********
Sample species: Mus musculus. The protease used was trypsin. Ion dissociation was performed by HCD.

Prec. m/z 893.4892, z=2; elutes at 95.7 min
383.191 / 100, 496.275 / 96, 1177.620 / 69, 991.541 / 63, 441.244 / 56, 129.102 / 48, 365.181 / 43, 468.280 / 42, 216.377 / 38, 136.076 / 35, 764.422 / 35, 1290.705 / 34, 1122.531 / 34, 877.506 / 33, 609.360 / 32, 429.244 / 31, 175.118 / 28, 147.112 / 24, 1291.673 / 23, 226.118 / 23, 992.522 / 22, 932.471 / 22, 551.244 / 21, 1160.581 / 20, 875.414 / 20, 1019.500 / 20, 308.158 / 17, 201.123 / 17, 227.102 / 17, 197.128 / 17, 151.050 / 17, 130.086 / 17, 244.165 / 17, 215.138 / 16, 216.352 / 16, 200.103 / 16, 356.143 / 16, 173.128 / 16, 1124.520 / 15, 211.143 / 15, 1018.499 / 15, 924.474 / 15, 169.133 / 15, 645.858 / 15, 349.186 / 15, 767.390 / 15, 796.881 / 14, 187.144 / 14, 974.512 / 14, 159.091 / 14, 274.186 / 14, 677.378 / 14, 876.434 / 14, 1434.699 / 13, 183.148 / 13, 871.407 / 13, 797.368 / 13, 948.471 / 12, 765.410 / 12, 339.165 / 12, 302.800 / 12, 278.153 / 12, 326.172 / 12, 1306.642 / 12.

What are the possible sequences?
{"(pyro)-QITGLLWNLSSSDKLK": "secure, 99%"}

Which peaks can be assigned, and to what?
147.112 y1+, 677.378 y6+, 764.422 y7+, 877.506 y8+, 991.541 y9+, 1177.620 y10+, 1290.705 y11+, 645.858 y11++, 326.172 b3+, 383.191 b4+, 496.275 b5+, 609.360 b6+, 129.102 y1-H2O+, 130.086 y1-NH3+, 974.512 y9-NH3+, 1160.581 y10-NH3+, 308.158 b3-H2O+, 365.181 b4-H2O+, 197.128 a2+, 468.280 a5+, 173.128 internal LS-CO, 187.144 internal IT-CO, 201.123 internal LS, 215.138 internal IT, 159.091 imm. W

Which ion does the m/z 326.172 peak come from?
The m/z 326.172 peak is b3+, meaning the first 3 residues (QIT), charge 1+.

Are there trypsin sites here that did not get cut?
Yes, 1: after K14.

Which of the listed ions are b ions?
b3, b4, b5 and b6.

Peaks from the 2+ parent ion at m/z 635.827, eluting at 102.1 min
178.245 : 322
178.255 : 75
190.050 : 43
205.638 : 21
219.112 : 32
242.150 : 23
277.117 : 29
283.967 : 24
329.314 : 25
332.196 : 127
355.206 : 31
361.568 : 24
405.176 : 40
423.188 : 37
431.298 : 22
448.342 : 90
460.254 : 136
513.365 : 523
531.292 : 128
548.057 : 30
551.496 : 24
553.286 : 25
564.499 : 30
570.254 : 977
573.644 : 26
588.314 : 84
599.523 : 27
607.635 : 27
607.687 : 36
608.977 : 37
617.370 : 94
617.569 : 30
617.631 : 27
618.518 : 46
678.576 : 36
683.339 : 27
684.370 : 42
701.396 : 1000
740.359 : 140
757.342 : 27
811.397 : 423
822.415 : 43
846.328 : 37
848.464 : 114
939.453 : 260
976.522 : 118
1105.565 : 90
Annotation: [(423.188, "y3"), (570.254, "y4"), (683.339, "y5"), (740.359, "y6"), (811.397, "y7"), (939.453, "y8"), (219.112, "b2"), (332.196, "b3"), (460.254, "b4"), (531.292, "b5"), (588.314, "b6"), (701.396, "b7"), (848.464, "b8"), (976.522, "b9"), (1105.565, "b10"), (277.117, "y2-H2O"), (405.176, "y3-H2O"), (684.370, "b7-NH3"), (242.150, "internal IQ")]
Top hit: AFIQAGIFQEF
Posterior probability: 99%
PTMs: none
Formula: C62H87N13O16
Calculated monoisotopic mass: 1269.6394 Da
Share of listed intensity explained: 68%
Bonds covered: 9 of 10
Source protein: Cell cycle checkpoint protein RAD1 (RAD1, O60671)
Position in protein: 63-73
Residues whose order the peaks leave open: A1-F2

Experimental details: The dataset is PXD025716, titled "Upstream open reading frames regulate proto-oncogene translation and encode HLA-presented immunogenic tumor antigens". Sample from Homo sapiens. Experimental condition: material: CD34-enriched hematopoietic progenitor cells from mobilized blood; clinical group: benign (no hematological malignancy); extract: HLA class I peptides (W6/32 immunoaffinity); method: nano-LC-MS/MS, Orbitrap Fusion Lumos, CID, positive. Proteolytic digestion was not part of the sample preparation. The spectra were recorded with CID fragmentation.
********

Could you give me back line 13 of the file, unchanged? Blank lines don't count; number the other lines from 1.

b3, b4, b5 and b6.